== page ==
How cluster cooperation develops Estonian defense: innovating security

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How cluster cooperation develops Estonian defense: innovating security

We believe SMEs can benefit spectacularly from cluster policies. Estonia showcases this, regarding security innovation.

How cluster cooperation foster research? At SERN, we believe the answer to be a resounding yes. As advocators of start-ups, we believe such policies can bring several benefits. Below, we will explain how.

Before starting, it’s important to note what a cluster is. Clusters are groups of highly specialized enterprises, working collaboratively. Most of them are often SMEs. By working together, they showcase the power of cooperation. A company’s job creation, together with her patent registration, is helped by this.

The EU’s renewed industrial policy strategy recognizes clusters as key development agents. Indeed, they account for 54 million European jobs. Their growth has been promoted through different initiatives, such as the European cluster collaboration platform.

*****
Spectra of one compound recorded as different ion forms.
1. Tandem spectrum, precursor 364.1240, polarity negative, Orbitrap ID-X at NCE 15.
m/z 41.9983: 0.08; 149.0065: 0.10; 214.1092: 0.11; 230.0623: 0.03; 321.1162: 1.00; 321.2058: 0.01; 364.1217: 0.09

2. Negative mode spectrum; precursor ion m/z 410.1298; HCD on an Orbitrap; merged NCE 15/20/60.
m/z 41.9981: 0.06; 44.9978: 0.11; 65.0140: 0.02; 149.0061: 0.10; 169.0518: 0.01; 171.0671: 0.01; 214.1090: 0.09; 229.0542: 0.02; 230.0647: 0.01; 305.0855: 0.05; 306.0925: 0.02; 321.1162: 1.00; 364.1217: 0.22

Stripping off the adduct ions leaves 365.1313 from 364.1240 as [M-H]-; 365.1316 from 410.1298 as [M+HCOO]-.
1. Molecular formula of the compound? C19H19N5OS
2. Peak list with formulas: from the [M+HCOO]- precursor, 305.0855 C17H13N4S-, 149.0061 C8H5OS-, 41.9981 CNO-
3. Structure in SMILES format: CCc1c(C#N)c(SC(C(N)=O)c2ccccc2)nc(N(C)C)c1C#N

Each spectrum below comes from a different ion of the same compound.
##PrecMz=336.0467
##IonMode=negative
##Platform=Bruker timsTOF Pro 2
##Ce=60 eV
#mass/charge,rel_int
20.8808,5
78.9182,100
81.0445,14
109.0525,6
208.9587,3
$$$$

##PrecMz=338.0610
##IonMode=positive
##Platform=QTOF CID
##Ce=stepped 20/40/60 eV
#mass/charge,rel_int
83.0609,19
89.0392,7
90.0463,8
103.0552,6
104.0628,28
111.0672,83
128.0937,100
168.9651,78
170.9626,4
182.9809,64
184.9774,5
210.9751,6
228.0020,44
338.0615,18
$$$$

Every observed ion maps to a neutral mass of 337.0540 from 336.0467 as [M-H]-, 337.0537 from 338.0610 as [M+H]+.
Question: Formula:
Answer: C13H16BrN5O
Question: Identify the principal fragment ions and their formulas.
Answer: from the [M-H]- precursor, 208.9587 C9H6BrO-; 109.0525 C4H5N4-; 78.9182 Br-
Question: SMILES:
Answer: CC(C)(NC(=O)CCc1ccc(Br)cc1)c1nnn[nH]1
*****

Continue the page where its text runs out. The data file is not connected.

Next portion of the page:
How cluster cooperation helps SMEs? Through several ways. First, they may help technical knowledge sharing. They allow different SMEs to share information, thus cutting research costs. This is brilliantly exemplified by Estonia’s SME DefSecIntel. The company is specialized in aerial surveillance systems. Through Estonia’s defense cluster, Threod Systems partnered with her. The two companies’ time to market was cut by half, after their product integration.

Second, clusters can enlarge an SME’s network. Once again, DefSecIntel exemplifies this. Clustering allowed her to contact with several EU defense companies. Their network, both economic and institutional, was enlarged. In such a way, they got knowledge on industrial supply chains. Their business was crucially improved by this intelligence. Being small, SME’s usually experience difficulties in such area.

Third, clusters can help SMEs access European events and funds. The Defense Estonia Cluster has been funded by the EU Regional Development Fund. This has been channeled to SME’s in different ways. For example, it has helped them export to international markets. Also, it has promoted and financed training events.

We conclude that clusters can strongly help start-ups. They boost their profile, and help innovation thrive. They help us achieve European goals, such as Horizon2020 or the Green Deal. Thus, they’re a key component of entrepreneurship. And, needless to say, this stands at SERN’s core.